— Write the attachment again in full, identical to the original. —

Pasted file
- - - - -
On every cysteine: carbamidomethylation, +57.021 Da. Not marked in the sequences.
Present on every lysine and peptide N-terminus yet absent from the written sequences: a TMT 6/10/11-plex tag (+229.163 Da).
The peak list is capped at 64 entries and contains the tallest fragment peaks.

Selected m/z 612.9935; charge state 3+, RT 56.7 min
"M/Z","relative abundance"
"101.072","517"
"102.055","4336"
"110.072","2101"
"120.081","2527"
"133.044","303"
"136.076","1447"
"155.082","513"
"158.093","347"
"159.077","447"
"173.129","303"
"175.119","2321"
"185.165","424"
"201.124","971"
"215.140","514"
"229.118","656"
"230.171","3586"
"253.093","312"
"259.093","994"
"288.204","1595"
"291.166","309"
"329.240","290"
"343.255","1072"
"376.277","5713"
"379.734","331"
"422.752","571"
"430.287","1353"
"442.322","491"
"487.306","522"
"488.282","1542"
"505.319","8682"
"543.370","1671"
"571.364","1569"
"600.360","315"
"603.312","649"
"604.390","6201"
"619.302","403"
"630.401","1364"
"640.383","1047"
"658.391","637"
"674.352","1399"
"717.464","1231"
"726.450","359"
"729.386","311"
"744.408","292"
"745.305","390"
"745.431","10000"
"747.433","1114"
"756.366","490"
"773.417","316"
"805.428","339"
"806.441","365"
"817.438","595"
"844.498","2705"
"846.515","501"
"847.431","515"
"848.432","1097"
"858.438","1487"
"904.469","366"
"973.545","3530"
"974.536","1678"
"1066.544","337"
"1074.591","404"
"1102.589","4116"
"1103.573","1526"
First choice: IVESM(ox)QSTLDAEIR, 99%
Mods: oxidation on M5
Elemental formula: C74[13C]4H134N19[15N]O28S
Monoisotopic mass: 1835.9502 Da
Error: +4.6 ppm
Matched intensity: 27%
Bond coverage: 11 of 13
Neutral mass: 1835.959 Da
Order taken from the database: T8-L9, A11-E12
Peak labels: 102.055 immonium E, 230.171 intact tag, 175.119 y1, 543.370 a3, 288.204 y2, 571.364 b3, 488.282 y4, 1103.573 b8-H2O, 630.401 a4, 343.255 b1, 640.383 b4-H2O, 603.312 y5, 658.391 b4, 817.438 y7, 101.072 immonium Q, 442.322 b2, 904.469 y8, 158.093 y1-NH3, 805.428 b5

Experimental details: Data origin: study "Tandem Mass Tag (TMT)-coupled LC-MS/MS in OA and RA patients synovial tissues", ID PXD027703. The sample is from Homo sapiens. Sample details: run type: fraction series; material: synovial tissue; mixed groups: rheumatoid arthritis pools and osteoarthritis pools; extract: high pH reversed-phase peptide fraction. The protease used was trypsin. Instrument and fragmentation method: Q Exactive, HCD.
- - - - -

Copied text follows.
On every cysteine: carbamidomethylation, +57.021 Da. Not marked in the sequences.
Present on every lysine and peptide N-terminus yet absent from the written sequences: a TMT 6/10/11-plex tag (+229.163 Da).
The peak list is capped at 64 entries and contains the tallest fragment peaks.

Selected m/z 612.9935; charge state 3+, RT 56.7 min
"M/Z","relative abundance"
"101.072","517"
"102.055","4336"
"110.072","2101"
"120.081","2527"
"133.044","303"
"136.076","1447"
"155.082","513"
"158.093","347"
"159.077","447"
"173.129","303"
"175.119","2321"
"185.165","424"
"201.124","971"
"215.140","514"
"229.118","656"
"230.171","3586"
"253.093","312"
"259.093","994"
"288.204","1595"
"291.166","309"
"329.240","290"
"343.255","1072"
"376.277","5713"
"379.734","331"
"422.752","571"
"430.287","1353"
"442.322","491"
"487.306","522"
"488.282","1542"
"505.319","8682"
"543.370","1671"
"571.364","1569"
"600.360","315"
"603.312","649"
"604.390","6201"
"619.302","403"
"630.401","1364"
"640.383","1047"
"658.391","637"
"674.352","1399"
"717.464","1231"
"726.450","359"
"729.386","311"
"744.408","292"
"745.305","390"
"745.431","10000"
"747.433","1114"
"756.366","490"
"773.417","316"
"805.428","339"
"806.441","365"
"817.438","595"
"844.498","2705"
"846.515","501"
"847.431","515"
"848.432","1097"
"858.438","1487"
"904.469","366"
"973.545","3530"
"974.536","1678"
"1066.544","337"
"1074.591","404"
"1102.589","4116"
"1103.573","1526"
First choice: IVESM(ox)QSTLDAEIR, 99%
Mods: oxidation on M5
Elemental formula: C74[13C]4H134N19[15N]O28S
Monoisotopic mass: 1835.9502 Da
Error: +4.6 ppm
Matched intensity: 27%
Bond coverage: 11 of 13
Neutral mass: 1835.959 Da
Order taken from the database: T8-L9, A11-E12
Peak labels: 102.055 immonium E, 230.171 intact tag, 175.119 y1, 543.370 a3, 288.204 y2, 571.364 b3, 488.282 y4, 1103.573 b8-H2O, 630.401 a4, 343.255 b1, 640.383 b4-H2O, 603.312 y5, 658.391 b4, 817.438 y7, 101.072 immonium Q, 442.322 b2, 904.469 y8, 158.093 y1-NH3, 805.428 b5

Experimental details: Data origin: study "Tandem Mass Tag (TMT)-coupled LC-MS/MS in OA and RA patients synovial tissues", ID PXD027703. The sample is from Homo sapiens. Sample details: run type: fraction series; material: synovial tissue; mixed groups: rheumatoid arthritis pools and osteoarthritis pools; extract: high pH reversed-phase peptide fraction. The protease used was trypsin. Instrument and fragmentation method: Q Exactive, HCD.